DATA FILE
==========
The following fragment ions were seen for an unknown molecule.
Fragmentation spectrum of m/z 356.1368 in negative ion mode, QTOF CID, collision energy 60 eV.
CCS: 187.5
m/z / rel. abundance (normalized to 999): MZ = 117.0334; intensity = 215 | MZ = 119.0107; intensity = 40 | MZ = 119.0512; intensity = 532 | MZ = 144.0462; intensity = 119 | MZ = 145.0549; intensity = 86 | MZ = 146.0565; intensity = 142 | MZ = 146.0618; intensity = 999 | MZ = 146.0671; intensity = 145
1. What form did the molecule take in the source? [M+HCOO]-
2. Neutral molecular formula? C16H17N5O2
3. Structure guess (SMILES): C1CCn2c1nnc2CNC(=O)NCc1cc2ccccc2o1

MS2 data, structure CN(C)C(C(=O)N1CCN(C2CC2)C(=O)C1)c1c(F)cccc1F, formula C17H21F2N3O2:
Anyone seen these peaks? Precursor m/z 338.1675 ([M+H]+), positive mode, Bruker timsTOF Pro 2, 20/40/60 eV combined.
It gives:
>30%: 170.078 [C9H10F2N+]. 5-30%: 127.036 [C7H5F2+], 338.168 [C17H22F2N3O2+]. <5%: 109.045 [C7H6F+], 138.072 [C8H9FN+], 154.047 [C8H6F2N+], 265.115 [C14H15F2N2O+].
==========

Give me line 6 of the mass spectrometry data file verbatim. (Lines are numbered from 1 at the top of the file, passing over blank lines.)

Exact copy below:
2. Neutral molecular formula? C16H17N5O2